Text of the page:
Bullying is a problem for schools worldwide. It is a fairly common behaviour, although it can be difficult to identify the number of young people who have been bullied because of the different ways bullying is measured. One 2014 review of 80 studies suggests that roughly 35% of children experience bullying at some point. In a class of 30 students, this would mean that ten young people will have been a victim of bullying. Childline reports that bullying is one of the top three reasons young people contact them.
Bullying is generally thought of as an intentional, harmful behaviour which is carried out repeatedly. The repetitive nature distinguishes bullying from other forms of conflict or aggression among young people. There are four main types of bullying behaviours: physical, verbal, cyber and relational (or social).
Relational bullying is probably the least known form of bullying. But it is also one of the most common forms, and can have more damaging effects than the other, better known forms of bullying. Relational bullying causes harm by destroying an individual’s peer relationships and social status. It could involve social exclusion: not inviting peers to take part in activities, for example, or spreading rumours and embarrassing information.
This type of bullying is sometimes called indirect, social or emotional bullying. While there may be subtle differences, overall it is accepted that they refer to the same types of bullying behaviour.
Since the 1970s, when psychologist Dan Olweus first established the field of bullying research, much evidence has shown that bullying in schools can have very harmful effects.
The detrimental outcomes of bullying have been identified across the globe. Longitudinal research has demonstrated that these negative results can last into adulthood, with effects that include depression and anxiety. We often focus on the person who is being bullied, but research has also shown bullies are more likely to report negative outcomes in later life.
With the exception of cyberbullying, the different forms of bullying are often studied together. Cyberbullying emerged more recently, and has seen a lot of attention as researchers try to establish how it differs from the more traditional forms of bullying.
In my research, I focus exclusively on relational bullying. There has been very little research which has looked at relational bullying specifically, particularly in a UK context. There is often crossover between the four types of bullying, and studying bullying broadly can be helpful. But relational bullying warrants research attention as there is less awareness of and concern about this form of bullying.
My recently published findings, carried out with colleagues, highlight the damaging effects of relational bullying, above and beyond that of physical and verbal bullying. We analysed data collected from 5,335 young people aged 11, 13 and 15 through an anonymous survey completed during school lessons. The survey asked young people a number of questions about bullying, including relational bullying.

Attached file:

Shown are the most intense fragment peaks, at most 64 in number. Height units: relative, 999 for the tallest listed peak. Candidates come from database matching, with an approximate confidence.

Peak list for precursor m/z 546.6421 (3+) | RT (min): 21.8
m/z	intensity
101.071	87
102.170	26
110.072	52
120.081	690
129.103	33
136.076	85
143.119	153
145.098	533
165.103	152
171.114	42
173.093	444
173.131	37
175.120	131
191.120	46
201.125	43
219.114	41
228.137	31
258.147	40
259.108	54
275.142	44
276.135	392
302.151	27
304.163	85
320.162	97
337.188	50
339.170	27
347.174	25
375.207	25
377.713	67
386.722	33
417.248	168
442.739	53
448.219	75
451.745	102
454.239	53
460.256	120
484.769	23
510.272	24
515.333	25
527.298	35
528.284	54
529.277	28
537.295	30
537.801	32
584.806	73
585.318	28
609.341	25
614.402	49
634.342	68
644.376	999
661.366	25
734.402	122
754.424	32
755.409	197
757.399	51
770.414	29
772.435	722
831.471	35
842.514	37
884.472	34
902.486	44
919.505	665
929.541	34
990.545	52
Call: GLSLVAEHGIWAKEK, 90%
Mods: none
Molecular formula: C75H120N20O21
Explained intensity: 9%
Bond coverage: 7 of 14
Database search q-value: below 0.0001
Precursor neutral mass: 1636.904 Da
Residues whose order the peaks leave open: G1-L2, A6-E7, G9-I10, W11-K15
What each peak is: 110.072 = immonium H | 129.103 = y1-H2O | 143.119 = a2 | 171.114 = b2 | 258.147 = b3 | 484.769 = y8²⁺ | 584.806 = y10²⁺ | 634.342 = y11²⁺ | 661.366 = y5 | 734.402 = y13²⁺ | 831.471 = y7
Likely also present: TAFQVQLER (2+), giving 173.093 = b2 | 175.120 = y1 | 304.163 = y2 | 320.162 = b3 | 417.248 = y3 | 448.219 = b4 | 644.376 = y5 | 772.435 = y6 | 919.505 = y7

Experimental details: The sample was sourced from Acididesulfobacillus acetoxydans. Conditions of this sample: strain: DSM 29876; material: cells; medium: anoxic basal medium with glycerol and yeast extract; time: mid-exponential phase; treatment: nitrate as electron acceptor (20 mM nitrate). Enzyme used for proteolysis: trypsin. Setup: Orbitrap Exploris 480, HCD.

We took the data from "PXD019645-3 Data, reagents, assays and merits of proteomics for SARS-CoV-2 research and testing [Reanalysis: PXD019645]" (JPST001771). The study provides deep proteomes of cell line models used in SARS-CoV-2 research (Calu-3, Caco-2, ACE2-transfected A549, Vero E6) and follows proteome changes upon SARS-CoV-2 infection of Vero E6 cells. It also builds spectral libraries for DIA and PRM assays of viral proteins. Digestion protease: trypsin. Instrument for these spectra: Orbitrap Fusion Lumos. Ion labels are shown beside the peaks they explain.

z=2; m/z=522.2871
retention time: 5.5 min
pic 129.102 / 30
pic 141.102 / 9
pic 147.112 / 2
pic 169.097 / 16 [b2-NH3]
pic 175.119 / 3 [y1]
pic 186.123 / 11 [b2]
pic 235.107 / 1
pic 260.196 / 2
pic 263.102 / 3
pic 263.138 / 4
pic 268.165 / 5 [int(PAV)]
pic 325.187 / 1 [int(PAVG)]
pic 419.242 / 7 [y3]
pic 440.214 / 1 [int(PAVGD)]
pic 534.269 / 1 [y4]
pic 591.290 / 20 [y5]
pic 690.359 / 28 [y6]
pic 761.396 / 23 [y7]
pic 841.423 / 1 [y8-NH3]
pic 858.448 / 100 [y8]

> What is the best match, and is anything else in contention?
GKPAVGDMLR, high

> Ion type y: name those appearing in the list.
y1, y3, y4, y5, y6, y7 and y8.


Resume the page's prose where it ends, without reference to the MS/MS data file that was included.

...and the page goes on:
In particular, we wanted to see what kind of relationship there was between relational bullying and health-related quality of life, while also considering physical and verbal bullying. Health-related quality of life is a broader measure of a young person’s well-being which covers their physical, emotional, social and behavioural functioning. It fits with the broader World Health Organization definition of health, which states that health is not simply the absence of an illness.
We found that relational bullying is associated with lower health-related quality of life, and appears to have a larger influence than physical or verbal bullying – almost double that for verbal bullying. We also considered gender, and found the findings were the same for both boys and girls.
We have come a long way since bullying was viewed as just an unavoidable part of life, a rite of passage during your school years. We now have access to numerous charities aimed at providing support for those young people who are being bullied, for their parents, and advice for schools. There are a number of well-established, evidence-based interventions, and UK law specifies state schools must have anti-bullying policies in place. And these efforts aren’t in vain, with small decreases in bullying prevalence noted across 11 countries.
But are we thinking about relational bullying when we talk about anti-bullying? Teachers have demonstrated that they have less concern and are less likely to intervene in instances of relational bullying, while parents may not view social exclusion as bullying. Additionally, the UK government webpage does not include relational bullying behaviours in their definition.